The stage is set for the youngest and most cunning vampire to free herself and the now considered brother with her. Louis, tortured by his unyielding devotion in what he knows is an abusive situation agrees. But the only way forward either can see is to- Kill Lestat.

Claudia, knowing that abundance and arrogance are the ultimate downfall for her maker sets a trap. Of course, knowing Lestat is swift to see ahead, she doubles her plan. Using Louis’ wavering to disarm Lestat while feeding him information that she knew would make its way to their target in some means. And she was correct, when Antoinette arrives for the afterparty. Trying to turn the tables when the deck was already stacked against them, Lestat falls ill. Purging the poisoned blood he just gouged from the man that insulted him. A funny turn when the same man had disrespected Louis for decades and he never saw fit to remove him then. Yet he’d tore into him now that escape was the original plan. He’d just assumed Antionette would replace Claudia and Louis would succumb to his will.

Woozy, Lestat gives into his fate. Either his strength was truly depleted or perhaps lessened from heartbreak. He bids Louis ado before his lover heart wrenchingly slits his throat. Bleeding him out wouldn’t be enough, he needed to go into the fire like the human bodies and Antoinette’s but Louis resists. Rolled in a carpet and set out like trash, Lestat’s husk of a body ends up in the city dump. Louis and Claudia depart for a separate planned escape but the lingering presence of their maker may continue to loom over the duo.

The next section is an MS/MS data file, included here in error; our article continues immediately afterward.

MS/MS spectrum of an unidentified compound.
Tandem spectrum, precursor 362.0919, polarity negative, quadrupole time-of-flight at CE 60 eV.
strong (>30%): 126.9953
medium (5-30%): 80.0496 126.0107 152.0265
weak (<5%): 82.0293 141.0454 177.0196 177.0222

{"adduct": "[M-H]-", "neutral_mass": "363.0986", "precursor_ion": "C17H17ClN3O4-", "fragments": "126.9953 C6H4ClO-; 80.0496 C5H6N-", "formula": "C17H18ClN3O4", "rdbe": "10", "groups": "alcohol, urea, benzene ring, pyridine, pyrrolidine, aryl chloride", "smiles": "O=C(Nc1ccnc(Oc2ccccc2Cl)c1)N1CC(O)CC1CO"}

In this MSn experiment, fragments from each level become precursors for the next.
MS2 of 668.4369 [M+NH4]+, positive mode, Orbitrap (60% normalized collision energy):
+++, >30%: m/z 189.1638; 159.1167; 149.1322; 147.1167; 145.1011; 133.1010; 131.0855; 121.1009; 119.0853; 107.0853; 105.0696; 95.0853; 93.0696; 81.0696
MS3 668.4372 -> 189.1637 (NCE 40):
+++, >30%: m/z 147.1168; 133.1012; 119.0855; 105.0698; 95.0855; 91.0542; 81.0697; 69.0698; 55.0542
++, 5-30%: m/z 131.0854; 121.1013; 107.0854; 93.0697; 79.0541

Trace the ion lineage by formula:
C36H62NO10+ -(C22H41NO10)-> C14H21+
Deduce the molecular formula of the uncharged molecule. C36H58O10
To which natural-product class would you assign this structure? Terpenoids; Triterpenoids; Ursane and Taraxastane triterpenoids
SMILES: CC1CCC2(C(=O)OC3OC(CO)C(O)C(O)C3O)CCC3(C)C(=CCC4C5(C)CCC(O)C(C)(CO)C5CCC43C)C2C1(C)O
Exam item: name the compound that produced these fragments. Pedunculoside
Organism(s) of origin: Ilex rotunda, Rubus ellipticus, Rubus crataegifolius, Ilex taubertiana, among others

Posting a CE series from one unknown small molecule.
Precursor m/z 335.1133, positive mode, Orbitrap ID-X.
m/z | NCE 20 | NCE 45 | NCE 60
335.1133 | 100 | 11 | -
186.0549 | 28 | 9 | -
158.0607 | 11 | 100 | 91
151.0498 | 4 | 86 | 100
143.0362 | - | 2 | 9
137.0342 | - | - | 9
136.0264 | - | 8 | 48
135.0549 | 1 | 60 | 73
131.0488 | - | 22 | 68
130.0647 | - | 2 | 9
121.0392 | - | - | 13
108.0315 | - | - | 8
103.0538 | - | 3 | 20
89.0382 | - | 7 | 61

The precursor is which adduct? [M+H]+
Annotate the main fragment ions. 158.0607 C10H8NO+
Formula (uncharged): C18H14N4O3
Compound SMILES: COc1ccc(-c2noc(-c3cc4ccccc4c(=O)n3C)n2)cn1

Throughout the whole process of capturing these recorded dialogues, Daniel Molloy doesn’t seem to try and remain aloof. But certain moments suck him in and his opinions whether hostile or not, are shared. When he does so he notices Louis’ companion, Rashid becomes increasingly distressed by him doing so. Assad Zaman depicts Rashid with a careful balance of duality that hides right before our eyes.

Daniel starts to piece together a picture of why these servants would be in service to a vampire. A temperamental vampire at that. But Rashid’s maneuvering catches his eye the most when a foggy memory throws Daniel off. Yet he pushes on ensconced with the autobiography until Louis sentimental description of the ending of Lestat doesn’t make sense.

Molloy pushes further wanting an answer not realizing the dangers he easily provokes. A danger he vaguely remembers encountering on their first meeting in San Francisco. Rashid saved him once before. But how could he have been there? Daniel watched the man walk in the sun. But he also saw him unfazed by Louis feasting on his slight frame and walk away easily unlike a man that had sixty pounds on him.

Then Rashid’s feet lifted from the ground and he floated up to the bookshelf procuring a manuscript. With his contacts now removed, his eyes glowed in an orangey tone. The 500 year old vampire was now immune to the suns rays and he floated to Louis’ side. Their fingers intertwined and our storyteller makes an announcement that we are left to reckon with. Because all that we’ve known of Louis’ affections whether unspoken or not, he’d always been engrossed with his maker, Lestat. But now he proclaims Rashid or rather the vampire Armand to be the love of his life.


The Lestat chapter of Louis life seemed to be coming to a close but this revelation conjures new questions. Not just of the creator’s fate but of Claudia’s. How and when did this love affair between Louis and Armand come to be? And how had it managed to last this long?

Our hopes are that all of these questions are answers in Season 2 of Interview with the Vampire while leaving more intrigue for the future of The Immortal Universe. Tune into AMC starting Sunday, May 12th for the thrilling, spine tingling, romantic and melancholy journey to discover whether other vampires exist.

Join us as we live tweet the episode and right after converse with us and other fans in our Twitter (X) spaces. Then watch or listen to our podcast on all streaming platforms and YouTube. Please like, subscribe and share Noir and Nerdy with a friend. Theres more to come with coverage of AMC’s Daryl Dixon :BOC, NBC’s Found and MGM’s FROM this summer. Thanks for rocking with us.